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March 7, 2012
Vending Appellate Briefs: A 2010 selective survey of jurisdictions on providing briefs to commercial vendors
Like Mark Giangrande's recent posts, listed below, I find lawyer claims that court pleadings acquired for some sort of cost-plus or commercial gain violates copyright laws are questionable at best. Who really is the "owner" of work product? The firm, the billing partner, the associate who actually drafted the pleading under a partner's direction, the client who paid for legal representaion?
My hunch is that the matter will be resolved eventually. At issue may be the extent to which a public record is in the public domain. Will, for example, courts be required to go through the Copyright Clearing House when an individual requests a copy of a pleading in person? Will court records centers, PACER and commercial vendors have to obtain permissions and possibly paid whomever the "author" is fees? Where will "fair use" come into play? Will courts end up requiring a waiver of copyright for accepting pleadings?
Hell if I know. But as a footnote to Mark's recent posts recent posts, listed below, a former Standford Law student, Bryan L. Jarrett, wrote a directed research paper for Paul Lomio a couple of years ago. About Jarrett's Vending Appellate Briefs paper, Lomio wrote:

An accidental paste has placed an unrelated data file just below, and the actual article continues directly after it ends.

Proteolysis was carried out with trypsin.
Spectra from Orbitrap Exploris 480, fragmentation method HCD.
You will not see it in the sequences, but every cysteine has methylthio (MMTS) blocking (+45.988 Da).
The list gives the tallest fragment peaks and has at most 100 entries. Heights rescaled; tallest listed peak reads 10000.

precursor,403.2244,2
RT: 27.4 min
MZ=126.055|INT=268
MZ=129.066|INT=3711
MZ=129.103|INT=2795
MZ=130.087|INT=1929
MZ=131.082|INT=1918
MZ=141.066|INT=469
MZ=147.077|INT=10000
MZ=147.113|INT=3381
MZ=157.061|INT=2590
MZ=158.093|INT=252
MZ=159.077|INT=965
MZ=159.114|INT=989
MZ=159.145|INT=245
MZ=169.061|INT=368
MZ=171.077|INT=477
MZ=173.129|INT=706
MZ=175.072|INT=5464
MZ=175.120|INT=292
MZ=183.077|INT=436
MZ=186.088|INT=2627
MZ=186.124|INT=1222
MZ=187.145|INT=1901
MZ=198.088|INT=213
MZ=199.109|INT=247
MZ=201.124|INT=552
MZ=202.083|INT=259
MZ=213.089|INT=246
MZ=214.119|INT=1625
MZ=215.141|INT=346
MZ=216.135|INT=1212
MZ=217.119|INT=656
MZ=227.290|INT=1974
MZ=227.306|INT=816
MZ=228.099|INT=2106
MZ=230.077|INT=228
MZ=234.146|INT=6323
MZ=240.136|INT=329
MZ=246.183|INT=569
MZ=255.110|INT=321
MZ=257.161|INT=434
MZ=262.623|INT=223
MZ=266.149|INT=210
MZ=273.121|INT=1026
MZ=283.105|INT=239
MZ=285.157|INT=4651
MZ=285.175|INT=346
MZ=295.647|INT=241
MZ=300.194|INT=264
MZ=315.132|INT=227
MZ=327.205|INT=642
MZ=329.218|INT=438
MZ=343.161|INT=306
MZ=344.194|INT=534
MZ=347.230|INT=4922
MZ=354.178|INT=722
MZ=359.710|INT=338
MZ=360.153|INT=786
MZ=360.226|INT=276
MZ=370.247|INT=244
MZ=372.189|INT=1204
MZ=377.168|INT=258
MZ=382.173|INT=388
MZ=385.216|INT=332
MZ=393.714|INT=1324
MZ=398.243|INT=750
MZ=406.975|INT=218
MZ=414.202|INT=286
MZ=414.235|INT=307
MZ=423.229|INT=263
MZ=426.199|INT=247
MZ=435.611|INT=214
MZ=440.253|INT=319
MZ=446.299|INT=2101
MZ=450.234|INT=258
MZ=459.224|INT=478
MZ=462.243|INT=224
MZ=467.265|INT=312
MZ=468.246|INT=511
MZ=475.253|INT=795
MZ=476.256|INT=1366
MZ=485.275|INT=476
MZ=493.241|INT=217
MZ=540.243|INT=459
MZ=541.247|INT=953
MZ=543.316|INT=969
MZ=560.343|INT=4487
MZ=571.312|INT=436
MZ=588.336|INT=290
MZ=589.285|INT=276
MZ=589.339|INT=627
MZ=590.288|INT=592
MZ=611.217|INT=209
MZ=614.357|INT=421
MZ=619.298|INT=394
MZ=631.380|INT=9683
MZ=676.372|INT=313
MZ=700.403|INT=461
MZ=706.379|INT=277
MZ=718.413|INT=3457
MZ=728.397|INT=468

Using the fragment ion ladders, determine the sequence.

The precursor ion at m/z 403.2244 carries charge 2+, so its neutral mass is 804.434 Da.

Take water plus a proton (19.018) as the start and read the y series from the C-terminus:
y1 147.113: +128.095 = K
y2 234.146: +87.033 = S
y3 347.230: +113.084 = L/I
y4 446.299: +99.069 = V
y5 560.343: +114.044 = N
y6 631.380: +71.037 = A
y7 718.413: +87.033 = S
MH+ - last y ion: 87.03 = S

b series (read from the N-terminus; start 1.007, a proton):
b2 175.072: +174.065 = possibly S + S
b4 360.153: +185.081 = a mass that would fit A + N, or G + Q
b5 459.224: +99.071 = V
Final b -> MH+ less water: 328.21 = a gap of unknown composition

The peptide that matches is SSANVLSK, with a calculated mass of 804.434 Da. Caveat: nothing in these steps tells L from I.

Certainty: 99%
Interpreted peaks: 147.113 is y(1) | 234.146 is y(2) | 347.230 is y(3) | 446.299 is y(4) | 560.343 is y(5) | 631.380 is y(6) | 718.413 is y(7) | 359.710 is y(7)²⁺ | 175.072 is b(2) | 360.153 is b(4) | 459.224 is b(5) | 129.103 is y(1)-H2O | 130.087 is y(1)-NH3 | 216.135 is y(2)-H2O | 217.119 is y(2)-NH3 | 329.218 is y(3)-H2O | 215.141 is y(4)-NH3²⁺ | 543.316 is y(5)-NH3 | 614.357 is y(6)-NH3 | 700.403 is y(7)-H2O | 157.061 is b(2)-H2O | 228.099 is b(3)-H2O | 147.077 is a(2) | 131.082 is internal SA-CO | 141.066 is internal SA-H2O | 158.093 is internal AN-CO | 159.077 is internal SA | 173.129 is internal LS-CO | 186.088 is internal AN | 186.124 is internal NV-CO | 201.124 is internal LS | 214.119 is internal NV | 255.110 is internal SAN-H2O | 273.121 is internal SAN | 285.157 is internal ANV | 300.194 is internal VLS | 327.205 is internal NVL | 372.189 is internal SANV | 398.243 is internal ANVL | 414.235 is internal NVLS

I took a second look at a directed research paper a student did for me a couple of years ago on the subject of vending appellate briefs. The student surveyed 17 jurisdictions — 10 that provide briefs to vendors and 7 that do not.
One of the interesting take-aways from the student’s paper is the wide variety in means by which vendors have obtained briefs. Some states have made various arrangements with vendors; others refuse to do so. For a very few states there is a distinct quid pro quo. Past practices will change, though, as the vendors are increasingly just pulling from posted copies; unless a court rules against such a practice it will only accelerate.
Jarrett's paper "surveyed the largest ABA jurisdictions (by membership size) and seven jurisdictions that did not supply copies of appellate briefs to commercial vendors. The data was gathered in 2010" according to Erica Wayne's follow-up Legal Research Plus post. In Selling Others’ Briefs, Illustrated, "[t]o better illustrate some of the points made by Paul in his posting Selling others’ Briefs," writes Wayne, "Bryan L. Jarrett (our former student and now an associate at Jones Day) has given us permission to post two of the charts he created for his paper 'Vending Appellate Briefs.'” [JH]
For additional LLB posts on the issue, see:
- Lawyer Copyrights Briefs, Sues West And Lexis for Distributing Them
- Copyrighted Legal Briefs Continued
- Copyrighted Legal Briefs Continued: Are The Downloaders Just As Liable?